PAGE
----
Of course there are many other reasons why any institution that it is serious about research should be investing in the support of RDM and Angus Whyte and I recently co-authored a DCC Briefing on making the case for research data management which sets the national and international context as well as describing the experiences in the last 3 years at the University of Leicester. As a consequence institutions (and more specifically those held accountable for supporting researchers) are now realising, if they didn’t already, that they need to plan for research data management infrastructure on the ground across the entire research data lifecycle. Crucially they will also need high level policy at the institutional level to make this a reality. So how to go about it?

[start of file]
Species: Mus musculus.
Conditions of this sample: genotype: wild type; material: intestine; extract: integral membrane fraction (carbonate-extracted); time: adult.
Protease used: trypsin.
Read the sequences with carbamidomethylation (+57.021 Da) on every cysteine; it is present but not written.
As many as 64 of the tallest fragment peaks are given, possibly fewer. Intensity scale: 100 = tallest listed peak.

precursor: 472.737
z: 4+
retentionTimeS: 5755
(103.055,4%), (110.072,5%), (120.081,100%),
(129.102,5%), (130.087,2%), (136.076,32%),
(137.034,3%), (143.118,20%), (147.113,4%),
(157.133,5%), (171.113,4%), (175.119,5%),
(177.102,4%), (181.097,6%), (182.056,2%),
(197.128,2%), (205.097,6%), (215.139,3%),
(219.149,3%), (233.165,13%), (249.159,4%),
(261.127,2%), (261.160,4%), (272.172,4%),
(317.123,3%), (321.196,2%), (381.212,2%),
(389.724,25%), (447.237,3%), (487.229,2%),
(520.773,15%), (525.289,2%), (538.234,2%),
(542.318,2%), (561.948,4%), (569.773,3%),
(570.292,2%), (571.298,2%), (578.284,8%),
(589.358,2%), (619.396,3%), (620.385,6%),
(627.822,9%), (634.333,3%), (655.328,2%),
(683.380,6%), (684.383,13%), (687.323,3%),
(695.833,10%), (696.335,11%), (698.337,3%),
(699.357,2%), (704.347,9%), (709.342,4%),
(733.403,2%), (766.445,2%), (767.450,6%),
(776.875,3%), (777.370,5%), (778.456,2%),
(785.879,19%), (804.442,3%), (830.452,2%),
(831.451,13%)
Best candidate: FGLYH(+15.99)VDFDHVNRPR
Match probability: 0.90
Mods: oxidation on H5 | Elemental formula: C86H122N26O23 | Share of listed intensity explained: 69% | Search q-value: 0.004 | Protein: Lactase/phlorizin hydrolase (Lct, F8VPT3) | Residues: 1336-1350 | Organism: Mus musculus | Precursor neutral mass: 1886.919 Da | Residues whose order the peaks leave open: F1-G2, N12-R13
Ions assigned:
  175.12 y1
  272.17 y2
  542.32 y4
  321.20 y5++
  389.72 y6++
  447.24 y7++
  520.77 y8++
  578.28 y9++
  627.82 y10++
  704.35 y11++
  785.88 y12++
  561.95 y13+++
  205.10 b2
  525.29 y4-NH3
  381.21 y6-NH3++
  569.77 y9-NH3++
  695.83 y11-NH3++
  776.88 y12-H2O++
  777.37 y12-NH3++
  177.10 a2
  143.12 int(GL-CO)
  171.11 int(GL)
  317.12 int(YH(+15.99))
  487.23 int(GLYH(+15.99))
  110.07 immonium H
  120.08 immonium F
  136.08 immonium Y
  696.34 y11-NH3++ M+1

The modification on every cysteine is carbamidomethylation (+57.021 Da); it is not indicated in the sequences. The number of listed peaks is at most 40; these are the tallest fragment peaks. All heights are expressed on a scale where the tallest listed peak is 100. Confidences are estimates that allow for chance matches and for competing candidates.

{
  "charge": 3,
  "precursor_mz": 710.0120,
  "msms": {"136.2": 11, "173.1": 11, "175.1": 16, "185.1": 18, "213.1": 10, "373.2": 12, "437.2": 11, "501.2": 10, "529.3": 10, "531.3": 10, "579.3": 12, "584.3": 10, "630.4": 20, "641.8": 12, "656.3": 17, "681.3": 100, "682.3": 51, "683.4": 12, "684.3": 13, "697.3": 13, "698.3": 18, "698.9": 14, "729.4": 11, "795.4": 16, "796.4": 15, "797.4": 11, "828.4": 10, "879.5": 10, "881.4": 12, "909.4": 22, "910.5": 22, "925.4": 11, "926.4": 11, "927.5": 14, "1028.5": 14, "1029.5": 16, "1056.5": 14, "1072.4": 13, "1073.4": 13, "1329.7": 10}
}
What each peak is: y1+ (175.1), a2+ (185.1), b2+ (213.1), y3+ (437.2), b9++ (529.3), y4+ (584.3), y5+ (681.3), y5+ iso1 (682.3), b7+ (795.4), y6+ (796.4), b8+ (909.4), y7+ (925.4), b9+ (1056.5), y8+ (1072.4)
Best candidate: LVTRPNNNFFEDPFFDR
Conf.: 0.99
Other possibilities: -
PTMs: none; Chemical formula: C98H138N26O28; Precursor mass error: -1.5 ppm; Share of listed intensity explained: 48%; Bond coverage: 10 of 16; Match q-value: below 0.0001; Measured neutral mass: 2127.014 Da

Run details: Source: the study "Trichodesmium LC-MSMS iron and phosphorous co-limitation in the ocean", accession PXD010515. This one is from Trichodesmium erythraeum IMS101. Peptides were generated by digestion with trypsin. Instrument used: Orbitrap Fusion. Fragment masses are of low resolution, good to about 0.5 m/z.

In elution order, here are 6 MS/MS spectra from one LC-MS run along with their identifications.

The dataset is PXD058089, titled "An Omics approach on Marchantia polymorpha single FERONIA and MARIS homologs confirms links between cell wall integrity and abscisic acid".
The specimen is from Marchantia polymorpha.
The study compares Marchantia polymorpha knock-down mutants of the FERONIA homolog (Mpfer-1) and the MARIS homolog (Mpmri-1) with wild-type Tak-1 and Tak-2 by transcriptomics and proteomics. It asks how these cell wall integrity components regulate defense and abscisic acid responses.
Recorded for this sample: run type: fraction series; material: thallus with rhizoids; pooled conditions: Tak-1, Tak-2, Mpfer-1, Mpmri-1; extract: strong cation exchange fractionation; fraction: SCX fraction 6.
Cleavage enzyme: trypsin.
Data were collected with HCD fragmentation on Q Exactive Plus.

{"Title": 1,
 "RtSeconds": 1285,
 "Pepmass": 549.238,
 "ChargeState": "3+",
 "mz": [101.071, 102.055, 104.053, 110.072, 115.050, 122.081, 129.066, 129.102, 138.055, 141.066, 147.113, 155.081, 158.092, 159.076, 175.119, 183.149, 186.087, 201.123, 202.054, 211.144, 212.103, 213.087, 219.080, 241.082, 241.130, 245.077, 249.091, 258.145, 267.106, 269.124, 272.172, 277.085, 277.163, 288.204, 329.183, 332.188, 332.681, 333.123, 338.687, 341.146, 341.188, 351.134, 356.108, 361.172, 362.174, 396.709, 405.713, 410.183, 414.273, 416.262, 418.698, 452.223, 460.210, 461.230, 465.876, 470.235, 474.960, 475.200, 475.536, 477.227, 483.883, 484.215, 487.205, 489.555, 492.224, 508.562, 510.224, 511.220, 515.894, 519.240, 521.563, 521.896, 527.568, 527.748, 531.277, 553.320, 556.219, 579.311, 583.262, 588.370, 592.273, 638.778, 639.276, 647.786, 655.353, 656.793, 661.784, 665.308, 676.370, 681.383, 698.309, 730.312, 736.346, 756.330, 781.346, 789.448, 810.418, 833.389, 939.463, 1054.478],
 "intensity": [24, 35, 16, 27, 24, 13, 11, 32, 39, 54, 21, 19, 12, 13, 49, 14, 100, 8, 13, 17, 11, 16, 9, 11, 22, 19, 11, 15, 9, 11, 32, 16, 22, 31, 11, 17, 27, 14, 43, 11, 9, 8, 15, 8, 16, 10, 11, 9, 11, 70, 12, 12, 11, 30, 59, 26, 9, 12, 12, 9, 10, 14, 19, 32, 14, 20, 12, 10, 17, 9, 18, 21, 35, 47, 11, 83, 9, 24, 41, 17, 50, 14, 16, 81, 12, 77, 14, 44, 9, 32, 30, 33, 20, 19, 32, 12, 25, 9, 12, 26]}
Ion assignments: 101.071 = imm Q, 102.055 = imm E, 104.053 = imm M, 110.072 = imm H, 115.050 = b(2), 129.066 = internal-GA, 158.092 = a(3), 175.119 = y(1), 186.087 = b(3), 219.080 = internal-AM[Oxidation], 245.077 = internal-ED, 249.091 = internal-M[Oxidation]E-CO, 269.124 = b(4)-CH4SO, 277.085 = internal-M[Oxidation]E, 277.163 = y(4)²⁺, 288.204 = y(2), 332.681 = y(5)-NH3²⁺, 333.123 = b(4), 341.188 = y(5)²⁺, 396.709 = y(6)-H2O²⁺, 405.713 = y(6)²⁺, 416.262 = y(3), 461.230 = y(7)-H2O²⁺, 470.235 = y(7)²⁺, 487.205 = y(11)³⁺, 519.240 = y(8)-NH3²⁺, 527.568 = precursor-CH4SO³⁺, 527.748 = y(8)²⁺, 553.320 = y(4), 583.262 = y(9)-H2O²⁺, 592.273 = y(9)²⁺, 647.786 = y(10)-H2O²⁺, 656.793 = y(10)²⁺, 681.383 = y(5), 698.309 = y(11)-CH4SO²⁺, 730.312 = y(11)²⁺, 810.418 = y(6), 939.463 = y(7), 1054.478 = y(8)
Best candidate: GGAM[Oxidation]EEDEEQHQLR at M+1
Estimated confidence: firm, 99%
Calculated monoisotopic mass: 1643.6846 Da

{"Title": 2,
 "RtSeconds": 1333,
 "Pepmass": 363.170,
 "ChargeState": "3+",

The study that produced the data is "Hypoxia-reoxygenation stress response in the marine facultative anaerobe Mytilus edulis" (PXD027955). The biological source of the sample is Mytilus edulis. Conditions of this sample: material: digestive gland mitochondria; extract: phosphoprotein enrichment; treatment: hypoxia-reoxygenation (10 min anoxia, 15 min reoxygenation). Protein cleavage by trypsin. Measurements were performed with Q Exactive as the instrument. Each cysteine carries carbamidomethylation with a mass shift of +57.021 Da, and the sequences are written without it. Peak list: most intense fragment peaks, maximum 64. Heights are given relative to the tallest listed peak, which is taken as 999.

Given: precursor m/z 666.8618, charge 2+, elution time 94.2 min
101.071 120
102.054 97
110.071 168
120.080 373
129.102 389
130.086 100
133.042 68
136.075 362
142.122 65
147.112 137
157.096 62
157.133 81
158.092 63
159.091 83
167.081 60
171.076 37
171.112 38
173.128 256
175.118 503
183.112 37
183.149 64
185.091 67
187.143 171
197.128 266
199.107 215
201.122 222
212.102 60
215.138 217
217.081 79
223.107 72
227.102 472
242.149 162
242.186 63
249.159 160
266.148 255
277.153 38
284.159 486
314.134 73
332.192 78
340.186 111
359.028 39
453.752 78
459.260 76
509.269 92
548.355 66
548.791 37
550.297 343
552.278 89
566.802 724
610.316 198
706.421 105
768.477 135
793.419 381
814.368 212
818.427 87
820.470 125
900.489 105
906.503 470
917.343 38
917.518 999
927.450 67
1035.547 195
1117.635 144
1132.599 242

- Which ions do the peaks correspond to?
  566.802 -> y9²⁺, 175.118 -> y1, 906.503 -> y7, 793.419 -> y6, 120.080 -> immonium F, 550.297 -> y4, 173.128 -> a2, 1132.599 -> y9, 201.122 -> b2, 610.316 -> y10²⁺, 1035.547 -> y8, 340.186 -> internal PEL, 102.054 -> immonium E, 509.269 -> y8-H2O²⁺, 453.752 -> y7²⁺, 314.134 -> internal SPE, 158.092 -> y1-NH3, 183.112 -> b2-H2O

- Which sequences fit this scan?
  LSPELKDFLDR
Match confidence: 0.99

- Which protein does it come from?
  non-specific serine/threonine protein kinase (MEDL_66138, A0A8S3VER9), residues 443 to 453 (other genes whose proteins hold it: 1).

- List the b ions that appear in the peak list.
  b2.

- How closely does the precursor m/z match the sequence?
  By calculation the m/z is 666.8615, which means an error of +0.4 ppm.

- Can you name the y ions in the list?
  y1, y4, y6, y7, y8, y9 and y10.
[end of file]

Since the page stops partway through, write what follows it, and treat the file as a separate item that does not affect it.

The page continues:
Well there are a few institutions that already have policies in place including Edinburgh, Oxford, Northampton and Hertfordshire. The DCC maintains a list of these with links to relevant institutional data policies. Of course this in itself is a grey area as your institution may well already have a code of practice which covers at least some of this ground. But does the policy (or the code!) always connect to the practice on the ground? Bill Worthington, who leads the Research Data Toolkit (Herts) JISCMRD project, has recently blogged on their work in this area.

At Leicester we have been building up to an institutional level policy to fit alongside an existing code of practice adopting a rather ground up approach; building on exemplars such as the JISCMRD Halogen interdisciplinary database hosting project and the current BRISSkit UMF project I lead for cross NHS-University biomedical research alongside high profile central investment in high performance computing (HPC). I facilitate a Research Computing Management Group across the University which takes a strategic view of these issues and will inform our own institutional level policy working party.